Investment policies are not only for nonprofits with millions to invest. If your organization holds funds in reserve — for example, to cover emergencies or meet long-term goals — it's prudent to have investment policies. In reality, any time funds are invested it is important to have a policy to follow. Such policies will help ensure that funds are managed responsibly, according to their original purpose and assure the Organization is taking take steps to minimize investment risk.
Creating investment policies begins by defining the purpose of different funds. Some nonprofits maintain only one investment account, lumping current and long-term funds and operating funds with donor restricted funds.
If this is the case with your organization, you should differentiate the funds according to their purposes, time horizons and any restrictions or designations that may apply to them. To ensure you're properly categorizing the funds, consult legal and accounting documents, such as your organization's bylaws, donor agreements, board minutes and cash flow models. There should also be consideration of segregating the funds to reduce the administrative burden of tracking and bifurcating earnings.
Establishing your organization's investment policies will first require that you identify the objectives, unique circumstances, and the oversight responsibilities that you will require within your nonprofit. After you've identified separate investment categories, create written investment policies and guidelines for each one. A categories’ purpose and time horizon will be critical.
Short-term investments are used to pay operations-related bills, and these funds may be needed at any time on short notice. For such, your investment objectives should include safety, liquidity and, possibly, yield. Typically, the best and safest short-term investments are money market funds, Treasury bills, certificates of deposit and short-term, high-quality bonds.
Long-term investments include endowments, contingency reserves and funds designated or restricted for making major improvements or long-term operational needs. Here, the investment objectives generally are growth and capital preservation, which may be achieved by investing in high-quality equities, longer-term bonds and some short-term investments. If you're seeking a constant income stream, you may want to stagger bond maturities so that an interest payment comes due every month.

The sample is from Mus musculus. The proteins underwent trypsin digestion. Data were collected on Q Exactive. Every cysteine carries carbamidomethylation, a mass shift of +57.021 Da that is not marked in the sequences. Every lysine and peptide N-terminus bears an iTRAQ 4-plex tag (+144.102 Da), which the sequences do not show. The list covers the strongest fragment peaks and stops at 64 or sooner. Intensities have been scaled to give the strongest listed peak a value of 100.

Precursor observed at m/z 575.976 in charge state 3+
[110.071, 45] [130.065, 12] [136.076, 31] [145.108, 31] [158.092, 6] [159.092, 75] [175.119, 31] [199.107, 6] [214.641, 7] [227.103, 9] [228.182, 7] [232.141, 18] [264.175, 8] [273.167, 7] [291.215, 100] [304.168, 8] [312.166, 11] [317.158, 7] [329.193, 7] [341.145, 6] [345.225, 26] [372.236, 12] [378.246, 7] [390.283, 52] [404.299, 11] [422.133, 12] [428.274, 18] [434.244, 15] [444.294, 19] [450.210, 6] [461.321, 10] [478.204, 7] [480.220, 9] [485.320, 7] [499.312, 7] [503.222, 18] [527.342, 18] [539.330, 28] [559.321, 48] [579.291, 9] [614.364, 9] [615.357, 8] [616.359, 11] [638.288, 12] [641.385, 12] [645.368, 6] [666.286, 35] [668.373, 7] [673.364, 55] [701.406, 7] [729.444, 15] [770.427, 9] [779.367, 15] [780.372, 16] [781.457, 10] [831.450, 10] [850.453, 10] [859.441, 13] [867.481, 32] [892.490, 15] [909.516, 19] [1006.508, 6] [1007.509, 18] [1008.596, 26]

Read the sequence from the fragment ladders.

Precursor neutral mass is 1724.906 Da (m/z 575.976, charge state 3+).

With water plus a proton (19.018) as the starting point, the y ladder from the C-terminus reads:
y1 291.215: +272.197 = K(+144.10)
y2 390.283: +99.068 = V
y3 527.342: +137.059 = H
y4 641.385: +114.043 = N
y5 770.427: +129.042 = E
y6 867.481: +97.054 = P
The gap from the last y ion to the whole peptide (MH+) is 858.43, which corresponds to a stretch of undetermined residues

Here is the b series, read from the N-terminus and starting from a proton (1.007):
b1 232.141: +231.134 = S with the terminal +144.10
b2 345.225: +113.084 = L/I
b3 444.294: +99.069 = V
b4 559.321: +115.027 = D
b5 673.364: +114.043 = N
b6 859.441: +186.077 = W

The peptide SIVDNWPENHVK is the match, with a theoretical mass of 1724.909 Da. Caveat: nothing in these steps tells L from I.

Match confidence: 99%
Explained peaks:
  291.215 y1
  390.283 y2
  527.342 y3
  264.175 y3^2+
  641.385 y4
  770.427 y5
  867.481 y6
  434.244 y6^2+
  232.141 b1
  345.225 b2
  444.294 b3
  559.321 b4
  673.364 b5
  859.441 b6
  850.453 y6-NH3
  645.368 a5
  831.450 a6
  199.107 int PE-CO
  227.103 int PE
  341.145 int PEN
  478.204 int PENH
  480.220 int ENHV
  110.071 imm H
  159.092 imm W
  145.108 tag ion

For all of your investments, consider whether you want to prohibit certain investments that conflict with your nonprofit's mission or a donor's wishes. A cancer research charity, for example, might ban tobacco company stocks from its portfolio.
In addition to identifying each investment categories’ specific return objectives and permissible investments, address each asset class's minimum and maximum allocations. For instance, your investment committee may decide that equities should represent no less than 30% and no more than 60% of the total investment.
Such asset allocation guidelines are important when determining a portfolio's potential risks and returns. Studies have shown that asset allocation decisions account for more than 90% of a portfolio's total return - far exceeding the importance of individual security selection.
Occasionally, more financially conservative or less investment-savvy board members may recoil at the idea of buying stocks for a nonprofit's portfolio. Remind them that portfolios that diversify investments by including a small percentage invested in common stocks historically have produced higher returns with less risk of loss than portfolios consisting entirely of fixed-income investments.
Your nonprofit portfolio should include different assets whose price movements generally don't follow each other. For example, intermediate maturity bonds and mortgage-backed securities do little to diversify a portfolio because their price movements generally are related to interest rate movements. However, intermediate maturity bonds typically have a low correlation with the price movements of common stock, so combining the two in a portfolio can reduce overall risk.
If your board or investment committee contains knowledgeable investors — for example, CPAs, bankers or financial planners — you might allow them to make asset-allocation decisions. Otherwise, work with a professional money manager, at least initially. Once you've chosen investments, your nonprofit may be able to monitor performance, adjust weightings and make trading decisions on its own. Larger nonprofits almost always have a money manager to consult with the group making the final decisions. Note that your investment policies should state who is responsible for and authorized to make such decisions.
Do It Now
Don't wait for your organization to receive a major gift before writing investment policies. The sooner you start thinking about responsible money management, the better prepared you'll be when one day you have stewardship of a large endowment. For any questions related to investment policies or general nonprofit accounting consultation, contact Colleen Swanson at firstname.lastname@example.org or 800.887.0437.